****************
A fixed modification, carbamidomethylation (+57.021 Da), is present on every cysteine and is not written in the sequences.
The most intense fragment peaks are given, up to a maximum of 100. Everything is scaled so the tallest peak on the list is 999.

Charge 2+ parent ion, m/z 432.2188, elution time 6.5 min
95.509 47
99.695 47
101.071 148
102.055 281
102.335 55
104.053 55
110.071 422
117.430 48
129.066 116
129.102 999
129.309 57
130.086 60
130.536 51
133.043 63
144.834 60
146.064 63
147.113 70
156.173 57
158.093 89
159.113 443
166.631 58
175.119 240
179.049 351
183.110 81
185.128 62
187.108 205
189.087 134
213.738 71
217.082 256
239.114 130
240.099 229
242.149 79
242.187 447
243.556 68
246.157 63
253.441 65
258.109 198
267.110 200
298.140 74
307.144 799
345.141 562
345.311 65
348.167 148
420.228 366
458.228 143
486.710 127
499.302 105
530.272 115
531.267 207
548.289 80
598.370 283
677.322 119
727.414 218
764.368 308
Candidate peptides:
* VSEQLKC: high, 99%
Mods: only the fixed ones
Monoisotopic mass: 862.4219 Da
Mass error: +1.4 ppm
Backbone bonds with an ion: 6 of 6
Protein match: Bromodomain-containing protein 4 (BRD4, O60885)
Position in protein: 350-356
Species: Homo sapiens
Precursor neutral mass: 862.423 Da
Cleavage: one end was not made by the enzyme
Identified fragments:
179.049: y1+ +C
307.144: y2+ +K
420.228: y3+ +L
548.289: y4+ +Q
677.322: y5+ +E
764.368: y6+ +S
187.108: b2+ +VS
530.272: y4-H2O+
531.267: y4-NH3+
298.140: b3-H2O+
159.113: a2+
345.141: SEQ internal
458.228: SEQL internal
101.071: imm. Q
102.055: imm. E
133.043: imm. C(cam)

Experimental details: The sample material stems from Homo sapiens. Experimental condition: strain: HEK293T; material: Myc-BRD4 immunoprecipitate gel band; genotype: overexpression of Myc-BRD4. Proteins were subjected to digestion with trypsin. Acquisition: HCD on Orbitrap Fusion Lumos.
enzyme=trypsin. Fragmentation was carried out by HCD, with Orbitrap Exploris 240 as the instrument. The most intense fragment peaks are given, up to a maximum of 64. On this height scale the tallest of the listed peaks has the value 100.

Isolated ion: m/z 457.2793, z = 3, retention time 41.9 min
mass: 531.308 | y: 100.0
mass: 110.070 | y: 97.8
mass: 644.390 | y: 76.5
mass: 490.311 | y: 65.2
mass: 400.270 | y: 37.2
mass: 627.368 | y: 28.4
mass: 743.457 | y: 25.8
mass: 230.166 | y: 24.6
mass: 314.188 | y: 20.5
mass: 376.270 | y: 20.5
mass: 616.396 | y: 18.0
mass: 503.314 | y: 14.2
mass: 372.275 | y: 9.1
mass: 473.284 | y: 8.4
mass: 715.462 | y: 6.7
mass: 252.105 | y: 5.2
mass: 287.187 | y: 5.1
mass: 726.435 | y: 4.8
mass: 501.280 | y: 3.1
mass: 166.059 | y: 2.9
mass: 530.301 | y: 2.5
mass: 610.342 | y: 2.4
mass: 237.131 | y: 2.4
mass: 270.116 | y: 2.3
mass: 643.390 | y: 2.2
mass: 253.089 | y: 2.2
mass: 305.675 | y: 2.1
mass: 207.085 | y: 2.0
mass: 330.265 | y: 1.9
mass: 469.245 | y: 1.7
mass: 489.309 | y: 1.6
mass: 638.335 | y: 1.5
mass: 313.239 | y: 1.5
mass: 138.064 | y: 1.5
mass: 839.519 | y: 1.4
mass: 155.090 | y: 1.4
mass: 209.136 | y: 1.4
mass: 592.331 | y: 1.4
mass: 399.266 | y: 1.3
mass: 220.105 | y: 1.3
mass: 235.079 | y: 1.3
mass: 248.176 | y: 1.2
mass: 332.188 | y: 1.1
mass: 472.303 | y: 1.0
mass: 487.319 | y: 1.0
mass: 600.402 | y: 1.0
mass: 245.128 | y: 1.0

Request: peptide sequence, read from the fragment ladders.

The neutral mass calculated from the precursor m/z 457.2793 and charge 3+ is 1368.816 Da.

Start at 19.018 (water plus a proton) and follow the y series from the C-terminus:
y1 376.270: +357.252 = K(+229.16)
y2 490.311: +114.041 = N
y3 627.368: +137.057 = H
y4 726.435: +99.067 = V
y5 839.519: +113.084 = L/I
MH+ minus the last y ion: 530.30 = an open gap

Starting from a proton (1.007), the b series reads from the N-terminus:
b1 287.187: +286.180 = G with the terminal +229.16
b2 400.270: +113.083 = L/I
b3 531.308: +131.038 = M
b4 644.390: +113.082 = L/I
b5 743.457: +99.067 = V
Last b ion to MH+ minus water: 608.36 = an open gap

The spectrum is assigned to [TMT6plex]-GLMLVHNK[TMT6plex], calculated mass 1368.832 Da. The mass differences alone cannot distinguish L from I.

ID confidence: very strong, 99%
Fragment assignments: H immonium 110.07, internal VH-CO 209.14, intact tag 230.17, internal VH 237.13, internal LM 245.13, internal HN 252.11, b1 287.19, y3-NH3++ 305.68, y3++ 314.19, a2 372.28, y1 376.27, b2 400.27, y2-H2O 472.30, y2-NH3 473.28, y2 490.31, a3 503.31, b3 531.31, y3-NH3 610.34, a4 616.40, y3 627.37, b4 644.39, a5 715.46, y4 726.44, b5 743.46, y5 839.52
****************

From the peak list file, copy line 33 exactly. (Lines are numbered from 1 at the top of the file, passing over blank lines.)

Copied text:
239.114 130